NHS worker Huma Malik, who volunteered during the pandemic despite her own serious long-term health problems, has been named as this year’s Yorkshire Asian Young Achiever of the Year.
By Yusef AlamReporter
The 27-year-old, who lives in Bradford and is employed by NHS Leeds CCG as an Engagement Officer, was one of 11 winners at the awards, dubbed “The YAYAs,” which were announced before an audience of more than 300 guests at the Cedar Court Hotel, Bradford, and broadcast live on the internet.
Huma, who is of Pakistani descent, won the Achievement in the Public Sector category, sponsored by Leeds City Council, and was the overall winner of the Yorkshire Asian Young Achiever of the Year 2021 title, sponsored by York St John University.
Huma’s role as an engagement officer involves reaching out to communities to help improve health outcomes, and she is also a long-standing volunteer for NHS Bradford’s People’s Board.
Despite Huma’s long term health conditions – she regularly attends hospital appointments for blood transfusions and treatments – she runs the social enterprise Music Talkz, providing music workshops for young people and tackling mental health issues through creativity.
Huma supported young carers as a volunteer and, during the pandemic, volunteered virtually with Leaders Unlocked. She is a trained WRAP facilitator and has also worked with Barnardo’s in Bradford.
Her health problems and the pandemic meant she was unable to attend the awards in person, but she received her award from Rob Hickey, chief operating officer of main sponsors York St John University, shortly before the event.
In a brief video played to the audience, she said: “I’m sorry I can’t be there in person due to the pandemic and my extra vulnerabilities, but I’d like to thank York St John University for sponsoring this award, and to thank QED for giving young people a platform. Thank you very much for this honour.”
Actor Aqib Khan – who is of Pakistani heritage and played Sajid in West is West and is currently in the BBC One Comedy Ladhood – won the Arts & Creative category.
Jasmin Akter, 20, who was born in a refugee camp in Bangladesh and is of the Rohingya ethnic group, won the Sport category and Badr Basharat, of Pakistani descent, won the Education category.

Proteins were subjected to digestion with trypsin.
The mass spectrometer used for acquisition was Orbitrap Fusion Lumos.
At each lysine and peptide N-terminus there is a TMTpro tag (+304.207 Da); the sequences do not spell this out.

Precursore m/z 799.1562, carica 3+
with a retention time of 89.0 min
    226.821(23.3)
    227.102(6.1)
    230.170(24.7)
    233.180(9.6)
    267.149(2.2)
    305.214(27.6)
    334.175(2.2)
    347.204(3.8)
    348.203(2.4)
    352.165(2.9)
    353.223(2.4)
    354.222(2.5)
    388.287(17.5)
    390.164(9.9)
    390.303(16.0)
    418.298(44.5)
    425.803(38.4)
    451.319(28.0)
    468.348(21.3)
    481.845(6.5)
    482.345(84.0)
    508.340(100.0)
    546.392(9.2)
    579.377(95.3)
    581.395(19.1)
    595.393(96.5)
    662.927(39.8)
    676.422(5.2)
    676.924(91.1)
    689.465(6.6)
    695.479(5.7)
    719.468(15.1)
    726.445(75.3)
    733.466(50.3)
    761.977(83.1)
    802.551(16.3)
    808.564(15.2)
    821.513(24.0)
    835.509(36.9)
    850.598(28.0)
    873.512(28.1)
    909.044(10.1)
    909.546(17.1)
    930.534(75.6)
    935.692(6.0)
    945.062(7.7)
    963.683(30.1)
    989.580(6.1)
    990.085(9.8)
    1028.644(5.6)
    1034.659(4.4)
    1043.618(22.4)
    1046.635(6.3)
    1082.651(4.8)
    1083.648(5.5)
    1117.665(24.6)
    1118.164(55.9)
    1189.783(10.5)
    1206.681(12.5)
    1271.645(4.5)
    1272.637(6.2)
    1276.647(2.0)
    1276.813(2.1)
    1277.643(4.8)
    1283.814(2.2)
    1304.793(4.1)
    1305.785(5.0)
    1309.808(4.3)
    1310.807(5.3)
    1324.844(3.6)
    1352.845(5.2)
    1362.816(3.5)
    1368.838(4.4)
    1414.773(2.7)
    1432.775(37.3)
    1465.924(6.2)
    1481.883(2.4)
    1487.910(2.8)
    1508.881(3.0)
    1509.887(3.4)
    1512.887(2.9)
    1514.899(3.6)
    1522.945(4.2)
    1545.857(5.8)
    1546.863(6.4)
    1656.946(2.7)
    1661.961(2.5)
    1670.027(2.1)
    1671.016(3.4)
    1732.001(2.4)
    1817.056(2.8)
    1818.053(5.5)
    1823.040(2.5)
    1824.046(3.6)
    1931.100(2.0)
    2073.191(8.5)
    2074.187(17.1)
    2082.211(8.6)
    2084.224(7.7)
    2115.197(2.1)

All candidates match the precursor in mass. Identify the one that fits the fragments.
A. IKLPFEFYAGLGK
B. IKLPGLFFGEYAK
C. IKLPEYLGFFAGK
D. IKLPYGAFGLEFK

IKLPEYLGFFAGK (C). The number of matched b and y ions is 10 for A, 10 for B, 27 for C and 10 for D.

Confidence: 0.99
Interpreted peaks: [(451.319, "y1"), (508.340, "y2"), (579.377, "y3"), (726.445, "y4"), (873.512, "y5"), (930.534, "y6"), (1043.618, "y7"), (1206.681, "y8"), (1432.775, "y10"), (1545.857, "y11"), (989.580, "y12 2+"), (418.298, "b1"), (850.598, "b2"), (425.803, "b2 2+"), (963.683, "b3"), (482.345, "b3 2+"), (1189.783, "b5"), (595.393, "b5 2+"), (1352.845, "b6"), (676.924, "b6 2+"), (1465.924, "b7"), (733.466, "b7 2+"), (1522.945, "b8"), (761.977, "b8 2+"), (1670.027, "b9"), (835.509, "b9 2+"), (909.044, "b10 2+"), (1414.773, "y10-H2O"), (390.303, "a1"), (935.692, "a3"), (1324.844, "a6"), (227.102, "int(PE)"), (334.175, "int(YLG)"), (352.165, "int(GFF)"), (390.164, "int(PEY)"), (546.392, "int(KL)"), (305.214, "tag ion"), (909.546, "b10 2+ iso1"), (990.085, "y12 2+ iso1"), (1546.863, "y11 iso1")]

There were also two Keighley winners among the 11 category winners: Sabreen Ahsan, 29, won the Young Entrepreneur award, and Jagjit Singh Jaggar, 26, win the Achievement in the Private Sector category.
The awards, launched in 2020, were presented at a live event for the first time this year after the inaugural awards dinner had to cancelled due to the first Covid-19 lockdown, and was staged as an online event last November.
They were hosted by BBC TV and Radio presenter and stand-up comedian Noreen Khan, and the keynote speaker was Professor Akbar Ahmed, chair of Islamic Studies at American University in Washington DC and former Pakistani High Commissioner to the UK.
Dr Mohammed Ali OBE, founder and chief executive of QED Foundation, which conceived and organises the YAYAs, said there had been another amazing raft of entries from across the county this year, stretching from Keighley to Rotherham to York.
He told the audience: “Changes to equality legislation mean it is more difficult to openly discriminate against people on the basis of their faith or ethnicity, and a diverse population is increasingly seen as a social and economic asset to the United Kingdom.
“But we must not let these advances blind us to the fact that it is much more difficult to succeed in many areas of life if you are not white.
“As the award winners today will know only too well, their race – and their northern backgrounds – make it more difficult to achieve in many professions.
“We hope this event will leave people feeling inspired and uplifted by the dedication, commitment and talent of the award winners whose stories we heard. But most of all we want other young people to follow their examples, aim high and know that with hard work and determination, anything is possible.”
The YAYAs are aimed at socially mobile young achievers who have overcome deprivation and disadvantage or have broken through traditional barriers to progress, and have the potential to be role models who can inspire others.
Announcing the overall winner, Professor Karen Bryan, Vice-Chancellor of YSJ, said: “York St John University is very proud to be the main sponsor of these awards which resonate so much with our values.
“The young people here this evening have overcome many challenges, family issues, cultural expectations, disabilities and mental health challenges, financial issues, gender or ethnicity challenges, or in many cases a combination of all of these.
“This is a difficult, uncertain time for the world. We need inspiring young people to stand up, stand out and make things better. You are that inspiration, you are the future. Congratulations to you all.”